e. My Reuben's wife was Elizabeth, and Reuben of Spotsylvania was married to an Elizabeth (as shown by an 1800 deed from Reuben and Elizabeth Daniel of Spotsylvania to Jacob Styers, recorded in Spotsylvania District Court Deed Book C, page 383).

f. In 1821, Linsay Daniel and Hawsey/Hawsa Daniel of Orange County, sons of my Reuben, acquired the same lot in Fredericksburg that Reuben and Elizabeth Daniel of Spotsylvania had once owned and conveyed to Jacob Styers in 1800 (Fredericksburg Deed Book G, page 407).

(Note: In many cases, evidence like that cited in items 1, 2, and 3 above, taken together, might be enough to establish a connection. In this instance, however, more evidence is needed, because, as noted in items 4, 5, and 6 below, there were other Reuben Daniels in roughly the same area at the time.)

4. In the 1810 census, there are three Reuben Daniels in Virginia. Only one of them was in Spotsylvania County, and only that one was of the right age to be my Reuben (that is, 45 and up). (Federal Census; 1810; Spotsylvania County, Virginia; page 106.)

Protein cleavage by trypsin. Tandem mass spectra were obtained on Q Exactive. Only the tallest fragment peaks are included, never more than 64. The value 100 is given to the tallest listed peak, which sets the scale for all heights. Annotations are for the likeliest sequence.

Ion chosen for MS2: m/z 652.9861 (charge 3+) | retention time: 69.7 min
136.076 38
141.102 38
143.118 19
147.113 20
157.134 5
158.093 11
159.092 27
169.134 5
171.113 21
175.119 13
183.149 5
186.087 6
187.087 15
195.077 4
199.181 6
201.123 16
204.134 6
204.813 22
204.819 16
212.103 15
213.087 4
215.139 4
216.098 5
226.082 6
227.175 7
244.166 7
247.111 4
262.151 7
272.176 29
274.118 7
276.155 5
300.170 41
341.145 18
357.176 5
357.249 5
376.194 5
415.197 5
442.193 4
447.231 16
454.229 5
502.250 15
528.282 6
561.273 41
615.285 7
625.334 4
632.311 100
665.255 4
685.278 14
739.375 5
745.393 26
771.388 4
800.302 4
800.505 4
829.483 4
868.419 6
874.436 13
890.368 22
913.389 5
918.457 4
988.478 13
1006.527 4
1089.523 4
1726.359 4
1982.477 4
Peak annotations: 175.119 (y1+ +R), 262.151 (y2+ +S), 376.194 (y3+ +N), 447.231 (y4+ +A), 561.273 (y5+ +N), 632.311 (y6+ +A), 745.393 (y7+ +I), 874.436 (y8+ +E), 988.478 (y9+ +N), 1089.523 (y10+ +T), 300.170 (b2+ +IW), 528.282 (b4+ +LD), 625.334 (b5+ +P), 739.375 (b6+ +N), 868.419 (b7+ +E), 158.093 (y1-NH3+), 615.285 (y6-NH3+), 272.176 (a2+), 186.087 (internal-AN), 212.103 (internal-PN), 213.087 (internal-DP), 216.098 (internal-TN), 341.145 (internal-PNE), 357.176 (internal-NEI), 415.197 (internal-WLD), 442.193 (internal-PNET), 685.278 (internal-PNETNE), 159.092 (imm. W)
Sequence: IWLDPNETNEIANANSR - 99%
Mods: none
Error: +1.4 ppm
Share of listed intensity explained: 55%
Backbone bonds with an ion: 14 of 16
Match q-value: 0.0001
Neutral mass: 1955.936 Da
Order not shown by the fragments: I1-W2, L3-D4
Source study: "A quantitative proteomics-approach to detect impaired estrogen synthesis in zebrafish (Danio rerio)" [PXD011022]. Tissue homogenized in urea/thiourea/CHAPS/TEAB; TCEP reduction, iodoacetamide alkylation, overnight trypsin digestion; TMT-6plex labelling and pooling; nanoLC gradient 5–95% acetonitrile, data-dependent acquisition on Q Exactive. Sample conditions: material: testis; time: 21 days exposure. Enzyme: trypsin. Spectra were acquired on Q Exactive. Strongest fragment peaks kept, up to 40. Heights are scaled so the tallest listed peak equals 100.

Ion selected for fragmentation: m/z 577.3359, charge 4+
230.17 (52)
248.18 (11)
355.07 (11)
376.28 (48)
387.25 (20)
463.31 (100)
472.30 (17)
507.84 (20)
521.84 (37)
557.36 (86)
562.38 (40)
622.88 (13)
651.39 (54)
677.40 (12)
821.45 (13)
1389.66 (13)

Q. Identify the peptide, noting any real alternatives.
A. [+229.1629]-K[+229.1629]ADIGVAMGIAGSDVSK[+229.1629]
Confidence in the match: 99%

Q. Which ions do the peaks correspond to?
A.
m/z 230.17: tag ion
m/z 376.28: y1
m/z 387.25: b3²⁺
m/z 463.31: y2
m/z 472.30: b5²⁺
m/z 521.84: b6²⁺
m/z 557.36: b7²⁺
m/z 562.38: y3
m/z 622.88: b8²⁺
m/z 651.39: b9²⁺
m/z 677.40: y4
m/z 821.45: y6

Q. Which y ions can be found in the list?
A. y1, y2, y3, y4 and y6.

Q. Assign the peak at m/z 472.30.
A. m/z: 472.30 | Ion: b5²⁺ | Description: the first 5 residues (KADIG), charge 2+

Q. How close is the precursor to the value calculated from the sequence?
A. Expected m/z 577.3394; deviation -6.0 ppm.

5. The other two Reuben Daniels in the 1810 census, both of whom were in Culpeper County, were 16-26 years old and 26-45 years old (both on page 88), whereas my Reuben turned 45 years old in January 1810 (according to the family Bible of Reuben's daughter, Maria Daniel, and her husband, John Estes). Also, the Reuben Daniel of Culpeper who was age 26-45 in 1810 had only three children, all of whom were under 10 years of age, suggesting that he was at the lower end of that age range. By comparison, Reuben, the son of Edmund of Spotsylvania, was probably at least 45 years old in 1810, as shown by the following facts: (1) Edmund had at least eight children, since that is the number who were named as plaintiffs when Edmund's children sued his widow regarding the estate in 1801 (Daniel &c. v. Daniel, Spotsylvania County Court of Chancery, 1841-074/CC); (2) all of Edmund's daughters were married by 1801, when Edmund's children sued his widow; and (3) Reuben, son of Edmund, was probably the oldest of Edmund's sons, because (a) Reuben was one of the executors of his father's will in 1799 (Spotsylvania County Will Book F, page 103); (b) he was his father's attorney-in-fact in relation to the estate of his father's brother in 1796 (Spotsylvania County Deed Book B, page 205); and (c) he was the guardian of his brother, Edmund, when the elder Edmund's children sued Edmund's widow in 1801. (My transcription of the bill of complaint and answer in this 1801 suit is posted on the Web here. By the way, the year "1841" appears in the clerk's reference number for this suit, because the suit ended in that year.) (All external links will open in a new browser window.)